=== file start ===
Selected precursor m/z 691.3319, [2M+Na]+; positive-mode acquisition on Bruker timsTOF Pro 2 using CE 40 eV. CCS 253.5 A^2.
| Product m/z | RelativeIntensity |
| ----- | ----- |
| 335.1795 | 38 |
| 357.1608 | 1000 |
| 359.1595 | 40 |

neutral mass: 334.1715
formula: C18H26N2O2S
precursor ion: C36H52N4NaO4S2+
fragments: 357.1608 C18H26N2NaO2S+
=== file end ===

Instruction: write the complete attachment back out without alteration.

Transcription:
Selected precursor m/z 691.3319, [2M+Na]+; positive-mode acquisition on Bruker timsTOF Pro 2 using CE 40 eV. CCS 253.5 A^2.
| Product m/z | RelativeIntensity |
| ----- | ----- |
| 335.1795 | 38 |
| 357.1608 | 1000 |
| 359.1595 | 40 |

neutral mass: 334.1715
formula: C18H26N2O2S
precursor ion: C36H52N4NaO4S2+
fragments: 357.1608 C18H26N2NaO2S+